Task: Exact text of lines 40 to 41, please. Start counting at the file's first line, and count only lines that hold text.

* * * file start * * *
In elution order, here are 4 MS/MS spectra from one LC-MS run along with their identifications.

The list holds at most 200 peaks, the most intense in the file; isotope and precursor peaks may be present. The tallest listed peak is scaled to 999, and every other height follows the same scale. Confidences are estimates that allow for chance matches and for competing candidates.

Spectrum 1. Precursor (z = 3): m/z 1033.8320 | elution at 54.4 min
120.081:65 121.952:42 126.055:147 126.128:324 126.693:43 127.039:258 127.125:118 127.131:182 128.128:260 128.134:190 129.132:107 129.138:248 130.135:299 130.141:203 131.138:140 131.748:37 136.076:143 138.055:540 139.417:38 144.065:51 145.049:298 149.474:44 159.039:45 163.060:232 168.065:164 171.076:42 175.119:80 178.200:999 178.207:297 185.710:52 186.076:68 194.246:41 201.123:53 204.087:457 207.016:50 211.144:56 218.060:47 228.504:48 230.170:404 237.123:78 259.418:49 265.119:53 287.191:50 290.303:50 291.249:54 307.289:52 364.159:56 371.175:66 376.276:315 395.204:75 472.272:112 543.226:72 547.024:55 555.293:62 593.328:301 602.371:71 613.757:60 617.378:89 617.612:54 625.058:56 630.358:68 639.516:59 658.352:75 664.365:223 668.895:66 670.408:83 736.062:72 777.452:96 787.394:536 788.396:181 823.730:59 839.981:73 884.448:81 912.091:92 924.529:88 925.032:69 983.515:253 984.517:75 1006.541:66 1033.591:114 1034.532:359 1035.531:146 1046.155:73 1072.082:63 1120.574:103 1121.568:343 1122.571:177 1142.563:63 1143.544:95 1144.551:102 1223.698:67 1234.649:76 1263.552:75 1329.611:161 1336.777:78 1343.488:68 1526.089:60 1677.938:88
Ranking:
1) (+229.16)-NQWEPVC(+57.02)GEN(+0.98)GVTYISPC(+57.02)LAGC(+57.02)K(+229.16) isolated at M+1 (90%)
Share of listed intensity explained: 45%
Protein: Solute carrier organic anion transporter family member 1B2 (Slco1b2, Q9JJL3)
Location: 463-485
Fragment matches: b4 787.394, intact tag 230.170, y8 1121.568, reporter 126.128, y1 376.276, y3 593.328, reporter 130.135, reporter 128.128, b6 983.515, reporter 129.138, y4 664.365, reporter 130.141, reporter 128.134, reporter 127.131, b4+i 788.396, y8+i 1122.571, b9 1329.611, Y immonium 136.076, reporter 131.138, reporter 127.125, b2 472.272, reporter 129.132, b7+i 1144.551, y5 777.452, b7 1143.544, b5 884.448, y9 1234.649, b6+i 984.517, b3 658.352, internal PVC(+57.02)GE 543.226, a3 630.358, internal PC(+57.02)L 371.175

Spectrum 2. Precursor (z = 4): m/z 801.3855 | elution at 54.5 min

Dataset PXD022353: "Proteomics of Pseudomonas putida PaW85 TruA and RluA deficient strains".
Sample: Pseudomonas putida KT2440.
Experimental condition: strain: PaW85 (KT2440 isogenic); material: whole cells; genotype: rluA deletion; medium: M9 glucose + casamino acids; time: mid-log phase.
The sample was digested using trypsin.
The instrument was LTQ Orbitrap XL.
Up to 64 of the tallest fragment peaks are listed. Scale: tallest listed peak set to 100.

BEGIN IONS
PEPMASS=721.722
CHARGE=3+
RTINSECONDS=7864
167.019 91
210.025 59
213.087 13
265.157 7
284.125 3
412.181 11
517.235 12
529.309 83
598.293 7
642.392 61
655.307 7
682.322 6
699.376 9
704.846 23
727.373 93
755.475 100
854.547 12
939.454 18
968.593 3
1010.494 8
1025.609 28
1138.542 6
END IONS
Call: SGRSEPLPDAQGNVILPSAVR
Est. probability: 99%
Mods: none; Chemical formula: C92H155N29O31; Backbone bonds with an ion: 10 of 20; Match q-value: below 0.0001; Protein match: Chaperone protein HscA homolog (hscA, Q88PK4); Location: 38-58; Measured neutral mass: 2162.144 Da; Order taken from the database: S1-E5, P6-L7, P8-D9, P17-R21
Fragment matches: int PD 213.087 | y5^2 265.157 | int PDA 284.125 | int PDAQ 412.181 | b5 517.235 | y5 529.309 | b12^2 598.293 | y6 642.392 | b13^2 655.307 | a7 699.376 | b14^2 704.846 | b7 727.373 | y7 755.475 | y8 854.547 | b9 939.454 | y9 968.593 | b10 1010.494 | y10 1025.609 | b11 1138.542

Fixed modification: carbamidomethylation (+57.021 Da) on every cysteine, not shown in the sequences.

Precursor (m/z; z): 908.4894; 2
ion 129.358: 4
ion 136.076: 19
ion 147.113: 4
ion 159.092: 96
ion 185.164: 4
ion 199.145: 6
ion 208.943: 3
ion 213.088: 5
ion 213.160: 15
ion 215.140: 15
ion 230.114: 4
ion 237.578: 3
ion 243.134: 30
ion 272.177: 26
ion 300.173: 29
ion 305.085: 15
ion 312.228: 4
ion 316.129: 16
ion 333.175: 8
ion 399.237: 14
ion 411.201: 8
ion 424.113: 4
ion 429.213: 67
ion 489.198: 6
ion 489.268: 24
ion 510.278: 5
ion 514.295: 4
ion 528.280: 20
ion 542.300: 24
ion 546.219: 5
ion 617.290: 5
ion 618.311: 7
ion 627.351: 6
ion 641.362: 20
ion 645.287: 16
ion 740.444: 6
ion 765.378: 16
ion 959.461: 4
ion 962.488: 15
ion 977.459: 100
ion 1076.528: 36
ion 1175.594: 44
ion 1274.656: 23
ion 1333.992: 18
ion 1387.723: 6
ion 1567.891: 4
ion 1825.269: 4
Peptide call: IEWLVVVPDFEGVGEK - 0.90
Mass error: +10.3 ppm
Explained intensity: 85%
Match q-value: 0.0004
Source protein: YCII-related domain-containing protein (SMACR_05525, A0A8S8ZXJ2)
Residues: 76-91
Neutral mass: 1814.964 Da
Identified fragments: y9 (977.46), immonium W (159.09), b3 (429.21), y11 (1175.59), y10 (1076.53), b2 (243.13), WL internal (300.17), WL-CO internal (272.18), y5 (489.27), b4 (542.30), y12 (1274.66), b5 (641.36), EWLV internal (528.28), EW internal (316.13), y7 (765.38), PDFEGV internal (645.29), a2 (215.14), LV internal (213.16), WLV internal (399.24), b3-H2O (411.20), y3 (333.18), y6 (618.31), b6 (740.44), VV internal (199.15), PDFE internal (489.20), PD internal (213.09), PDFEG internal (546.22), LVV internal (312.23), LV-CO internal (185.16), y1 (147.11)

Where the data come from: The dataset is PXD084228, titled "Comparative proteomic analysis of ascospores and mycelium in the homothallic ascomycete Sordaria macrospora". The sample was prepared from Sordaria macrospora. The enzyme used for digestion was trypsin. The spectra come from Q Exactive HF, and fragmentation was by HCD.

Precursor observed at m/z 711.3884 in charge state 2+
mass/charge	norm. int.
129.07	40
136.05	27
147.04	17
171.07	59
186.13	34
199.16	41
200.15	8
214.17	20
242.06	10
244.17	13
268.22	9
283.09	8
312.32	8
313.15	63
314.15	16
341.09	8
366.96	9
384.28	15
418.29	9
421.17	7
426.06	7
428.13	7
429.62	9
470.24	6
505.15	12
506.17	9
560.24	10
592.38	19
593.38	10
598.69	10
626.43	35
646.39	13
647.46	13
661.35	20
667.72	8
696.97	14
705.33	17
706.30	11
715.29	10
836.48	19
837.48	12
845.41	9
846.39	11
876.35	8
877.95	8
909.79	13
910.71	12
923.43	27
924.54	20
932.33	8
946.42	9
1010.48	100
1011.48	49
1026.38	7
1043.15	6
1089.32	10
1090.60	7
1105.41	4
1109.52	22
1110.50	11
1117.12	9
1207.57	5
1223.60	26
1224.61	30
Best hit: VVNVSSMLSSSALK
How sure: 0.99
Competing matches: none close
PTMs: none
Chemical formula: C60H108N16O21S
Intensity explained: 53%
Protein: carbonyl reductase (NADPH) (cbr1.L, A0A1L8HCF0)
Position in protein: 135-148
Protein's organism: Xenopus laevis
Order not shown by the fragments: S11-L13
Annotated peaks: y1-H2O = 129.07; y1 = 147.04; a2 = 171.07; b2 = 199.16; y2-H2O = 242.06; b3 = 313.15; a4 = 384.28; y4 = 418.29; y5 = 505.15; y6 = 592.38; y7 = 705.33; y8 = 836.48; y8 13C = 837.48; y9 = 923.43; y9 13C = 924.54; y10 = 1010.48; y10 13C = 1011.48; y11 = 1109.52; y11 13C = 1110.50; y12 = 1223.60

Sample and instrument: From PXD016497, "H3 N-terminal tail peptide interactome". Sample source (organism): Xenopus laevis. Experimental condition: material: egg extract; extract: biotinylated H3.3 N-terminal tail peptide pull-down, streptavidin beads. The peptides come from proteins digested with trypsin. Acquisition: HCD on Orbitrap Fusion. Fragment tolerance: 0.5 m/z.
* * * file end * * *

968.593 3
1010.494 8